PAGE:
Q. My brother and his wife are a very hip couple living out West with their 10-year-old son.
He is a rocket scientist and she is an architect, but she doesn't seem to know what she is doing as a parent and resents any interference. She just says that she is trying to rear her child the way the native peoples did.
She breast-fed her son until he was 7, gave him only macrobiotic food for years and always had him sleep in their bed. My brother finally told her that the boy couldn't sleep with them any longer, but she refused to let him go, so now she sleeps with their son in his room.
In addition, she has never repainted the inside of their 100-year-old house and the old paint, which has lead in it, has probably caused their son's severe attention-deficit hyperactivity disorder. He is just learning to read after years of remedial classes.
What can be done?
A. You can't do much except listen to your brother, with love and understanding for him and as much as you can muster for your sister-in-law. But don't blame her for everything. If one person in a relationship is passive, the other will become more aggressive. Marriage, like nature, abhors a vacuum.
This hip couple deeply needs marriage therapy or at least a good parenting class. Without it your brother probably won't become the strong father every child needs and she won't find out why she is so afraid to let her son go.
Part of her fear, and her excessive, obsessive behavior, may be caused by her own innate anxieties. But she may also feel quite unloved, or she may feel guilty for working outside the house. The more time some mothers spend away from their children, the more they want to sleep with them at night, especially if they have only one child.
That's not the usual cause of the family bed, however.
Most parents get there simply because mattresses are much bigger than they used to be and because disposable diapers don't leak the way cloth diapers did. And, of course, it's easier for an exhausted mother to nurse her baby if she doesn't have to climb out of bed to get him and for the father to let him fall asleep on his chest afterward, instead of putting him back in his crib. It's so cozy.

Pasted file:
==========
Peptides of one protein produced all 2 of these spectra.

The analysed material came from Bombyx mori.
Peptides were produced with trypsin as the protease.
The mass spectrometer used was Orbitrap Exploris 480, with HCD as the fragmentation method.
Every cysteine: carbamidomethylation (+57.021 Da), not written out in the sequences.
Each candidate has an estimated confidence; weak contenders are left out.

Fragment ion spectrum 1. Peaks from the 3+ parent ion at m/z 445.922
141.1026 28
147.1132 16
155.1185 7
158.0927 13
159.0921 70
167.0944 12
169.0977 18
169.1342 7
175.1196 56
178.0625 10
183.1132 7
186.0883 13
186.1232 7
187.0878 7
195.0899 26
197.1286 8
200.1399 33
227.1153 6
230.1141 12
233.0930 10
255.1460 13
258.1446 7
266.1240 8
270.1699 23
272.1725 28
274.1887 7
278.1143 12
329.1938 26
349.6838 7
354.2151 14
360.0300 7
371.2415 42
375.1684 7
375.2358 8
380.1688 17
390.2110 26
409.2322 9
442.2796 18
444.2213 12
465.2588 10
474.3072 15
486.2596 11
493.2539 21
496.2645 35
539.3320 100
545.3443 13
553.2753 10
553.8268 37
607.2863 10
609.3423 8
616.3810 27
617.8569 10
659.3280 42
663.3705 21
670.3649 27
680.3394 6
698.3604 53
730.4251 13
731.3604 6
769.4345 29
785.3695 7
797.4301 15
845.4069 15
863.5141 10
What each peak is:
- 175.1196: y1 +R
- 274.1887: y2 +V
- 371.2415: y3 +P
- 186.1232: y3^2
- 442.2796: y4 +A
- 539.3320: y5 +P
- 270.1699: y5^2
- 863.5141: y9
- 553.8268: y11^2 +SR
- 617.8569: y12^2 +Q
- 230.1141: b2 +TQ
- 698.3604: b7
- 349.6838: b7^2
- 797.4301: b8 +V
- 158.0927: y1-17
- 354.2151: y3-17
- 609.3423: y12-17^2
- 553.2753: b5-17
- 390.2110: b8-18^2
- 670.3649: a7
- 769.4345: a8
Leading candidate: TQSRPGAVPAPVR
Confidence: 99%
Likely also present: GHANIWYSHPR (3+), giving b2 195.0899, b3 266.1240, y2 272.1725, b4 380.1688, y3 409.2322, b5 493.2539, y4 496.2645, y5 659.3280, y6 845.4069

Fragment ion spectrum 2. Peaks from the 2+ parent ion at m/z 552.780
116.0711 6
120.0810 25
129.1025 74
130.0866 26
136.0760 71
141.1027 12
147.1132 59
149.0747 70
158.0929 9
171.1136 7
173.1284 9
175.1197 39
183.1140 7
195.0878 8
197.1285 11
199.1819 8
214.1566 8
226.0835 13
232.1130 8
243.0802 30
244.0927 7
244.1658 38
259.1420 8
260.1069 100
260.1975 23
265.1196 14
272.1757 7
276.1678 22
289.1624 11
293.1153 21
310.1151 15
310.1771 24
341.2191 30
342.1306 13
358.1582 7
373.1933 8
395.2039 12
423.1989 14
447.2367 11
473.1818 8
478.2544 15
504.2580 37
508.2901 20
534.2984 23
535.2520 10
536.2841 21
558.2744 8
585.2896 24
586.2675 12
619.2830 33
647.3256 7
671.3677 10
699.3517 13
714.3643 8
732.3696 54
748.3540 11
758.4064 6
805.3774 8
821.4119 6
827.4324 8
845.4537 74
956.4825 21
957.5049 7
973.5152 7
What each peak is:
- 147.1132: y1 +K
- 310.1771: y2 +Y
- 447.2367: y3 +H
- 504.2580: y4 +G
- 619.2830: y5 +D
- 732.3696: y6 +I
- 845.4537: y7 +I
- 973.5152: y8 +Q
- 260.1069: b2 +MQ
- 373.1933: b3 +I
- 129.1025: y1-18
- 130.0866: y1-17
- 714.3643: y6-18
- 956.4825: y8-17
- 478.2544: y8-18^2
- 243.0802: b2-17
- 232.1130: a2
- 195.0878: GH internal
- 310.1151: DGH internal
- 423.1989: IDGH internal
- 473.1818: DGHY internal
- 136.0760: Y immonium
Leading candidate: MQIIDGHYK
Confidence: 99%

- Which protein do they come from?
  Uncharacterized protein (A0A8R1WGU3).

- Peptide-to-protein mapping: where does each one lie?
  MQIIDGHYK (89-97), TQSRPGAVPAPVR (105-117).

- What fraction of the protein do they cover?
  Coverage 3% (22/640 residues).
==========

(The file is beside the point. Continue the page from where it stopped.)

Other parents deliberately choose to have a family bed for a year or two or even three, to strengthen the family bonds, and then find themselves stuck with it for two or three more years.
And then there are those few mothers, like your sister-in-law, who believe that a family bed is right and natural since that's what native people did.
The family bed does have an idyllic, back-to-nature sound to it, but primitive people probably slept in one bed because their huts were too small for two. Even in the Dark Ages, a typical home had only one bed -- a gigantic piece of furniture, heaped with buggy straw pallets, according to William Manchester's amazing book "A World Lit Only by Fire" (Back Bay; $15.95).
This bed not only accommodated the children, the parents, the grandparents and other live-in relatives but also the stranger who knocked on the door and needed a place to sleep.
The family bed is much more comfortable and hygienic today and a good idea if a child is sick or if he likes to climb into bed with his parents for some early-morning cuddles, but the child who sleeps with his parents all night, every night, may not learn how to fall asleep on his own for years.
A child should learn this basic skill in the early months, just as he should feed himself at a year, dress himself at 21/2 and make his bed at 3, no matter how badly he does these jobs. The more independent the child, the more confident he will be, which is particularly important for your nephew.
Few children are more aware of their shortcomings than those who have ADHD.
You can't do much about his attention deficit or his hyperactivity, but you can tell your brother that lead isn't the only cause of ADHD.
The British government sponsored a study on the effects of sodium benzoate and four yellow dyes on nearly 2,000 young children with startling results. Parents reported marked hyperactivity, even in normal children, although the scientists used only enough dye to color a teaspoon of frosting. You can read about this complex double-blind study online in the June issue of the prestigious Archives of Disease in Childhood.
Questions? Send them to firstname.lastname@example.org or to Box 15310, Washington, D.C. 20003.